9. Fatigue

This is another sign that research has not given a why for. But it has been found that most people who have low testosterone levels find themselves getting tired quite easily, and also find it difficult to work up the enthusiasm to work out or do any kind of rigorous exercise.

10. Hair Loss

Hair loss is a very common part of aging, but it could also be a sign of low testosterone levels in both men and women. And this hair loss could happen anywhere on the body where hair grows.

The reason hair loss is associated with low testosterone levels is because, once again, testosterone plays a role in hair production.

11. Mood Swings

People with low testosterone levels have also been known to struggle with their mood. Some have been known to experience episodes of depression, irritability, and a lack of focus.

12. Memory Impairment

As you probably already know, people tend to gradually lose their memory and ability to remember as they age. And this is the same with testosterone levels.

It is for this reason that researchers are theorizing that there might be a connection between low testosterone levels and memory decline in men. More research still needs to be done in this area, though, to determine causation, not just relationship.

13. Irregular Menstrual Cycles

If a woman has low testosterone levels, it means that her hormones are imbalanced. And an imbalance in hormones usually leads to irregularity in menstrual cycles, with some women getting shorter than normal cycles and others getting longer.

14. Vagina Dryness

And finally, just like testosterone helps men to get and maintain an erection, it also helps provide lubrication for the vagina. Now, generally, vagina dryness is common before and after menopause, but it could also happen way before then. Also, most times, vagina dryness is a result of low estrogen levels, but low testosterone levels could also be the culprit.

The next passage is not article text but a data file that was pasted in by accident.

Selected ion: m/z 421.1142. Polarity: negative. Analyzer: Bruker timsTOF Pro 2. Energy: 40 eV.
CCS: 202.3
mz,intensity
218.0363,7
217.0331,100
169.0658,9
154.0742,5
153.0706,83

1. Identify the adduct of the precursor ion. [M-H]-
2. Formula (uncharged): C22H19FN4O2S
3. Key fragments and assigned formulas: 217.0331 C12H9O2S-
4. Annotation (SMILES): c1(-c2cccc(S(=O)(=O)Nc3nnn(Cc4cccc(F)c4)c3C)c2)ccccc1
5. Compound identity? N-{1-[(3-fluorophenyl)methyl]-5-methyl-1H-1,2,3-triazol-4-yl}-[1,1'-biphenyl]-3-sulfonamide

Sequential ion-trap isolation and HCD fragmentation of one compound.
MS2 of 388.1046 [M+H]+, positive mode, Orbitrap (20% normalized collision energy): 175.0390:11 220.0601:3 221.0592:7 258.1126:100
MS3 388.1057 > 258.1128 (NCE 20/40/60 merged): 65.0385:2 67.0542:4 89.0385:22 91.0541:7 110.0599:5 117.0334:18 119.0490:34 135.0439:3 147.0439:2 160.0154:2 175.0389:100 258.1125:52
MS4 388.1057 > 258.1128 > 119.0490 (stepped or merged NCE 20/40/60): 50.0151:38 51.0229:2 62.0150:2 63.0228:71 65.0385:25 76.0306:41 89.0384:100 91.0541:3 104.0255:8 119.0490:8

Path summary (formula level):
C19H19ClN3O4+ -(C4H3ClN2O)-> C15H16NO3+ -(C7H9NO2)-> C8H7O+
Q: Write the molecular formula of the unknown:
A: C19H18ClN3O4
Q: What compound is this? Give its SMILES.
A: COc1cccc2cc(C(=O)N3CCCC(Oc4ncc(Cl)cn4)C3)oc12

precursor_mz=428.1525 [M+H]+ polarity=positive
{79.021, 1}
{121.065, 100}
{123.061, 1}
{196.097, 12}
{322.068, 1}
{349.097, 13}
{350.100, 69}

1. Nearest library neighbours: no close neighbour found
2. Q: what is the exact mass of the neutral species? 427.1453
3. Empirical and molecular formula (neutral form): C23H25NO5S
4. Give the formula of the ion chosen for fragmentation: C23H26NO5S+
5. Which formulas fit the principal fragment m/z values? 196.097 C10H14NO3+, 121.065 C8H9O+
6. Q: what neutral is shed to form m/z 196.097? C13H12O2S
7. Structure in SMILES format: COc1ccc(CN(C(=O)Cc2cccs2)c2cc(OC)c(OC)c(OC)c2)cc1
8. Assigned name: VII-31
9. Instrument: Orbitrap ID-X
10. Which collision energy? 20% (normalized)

Now, from all that has been said so far, you have to agree with me that testosterone is good for more than just sex. Your testosterone levels affect almost every aspect of your life, both as a man and as a woman. So, it is important that you pay attention to these signs and act on them immediately.

By “act on them”, I mean you should see a doctor, of course. After asking you a couple of questions and probably also running a couple of tests, your doctor will help determine whether the symptoms you are experiencing are due to low levels of testosterone or something else.

If they are a result of low levels of testosterone, your best bet of treatment is Testosterone Replacement Therapy (TRT). This can come in different forms, including:

  • Skin patches
  • Gels
  • Tablets that dissolve in the mouth
  • Injections
  • And surgically implanted pellets that release the hormone.

You and your doctor will have to agree on the method that is best for you. In addition to Testosterone Replacement Therapy, getting more physically active and maintaining a healthy weight could also help to boost testosterone levels.

Maintaining a healthy lifestyle and eating right, making sure to avoid saturated fat as much as possible could also help boost testosterone levels, but they are far from being the only thing. Nutrients such as zinc, omega-3 fatty acids, and antioxidant vitamins help with testosterone production, though.

Finally, who exactly is at risk of developing low testosterone levels? Well, typically, testosterone reduces with age, but there are a number of other factors that can predispose one to low testosterone levels aside from age and they include:

  • Birth defect. Yup! Some people are born with conditions that cause testosterone deficiency, including Klinefelter syndrome and Noonan syndrome.
  • Obesity
  • Infections
  • Autoimmune disease
  • Pituitary gland disease
  • Chemo or radiation
  • Damage to testicles
  • Having the testicles removed due to cancer
  • Medications like narcotic pain meds and antidepressants
  • High blood pressure, High cholesterol, High blood sugar, and the likes.

If any of these factors apply to you, speak with your doctor to discuss your options.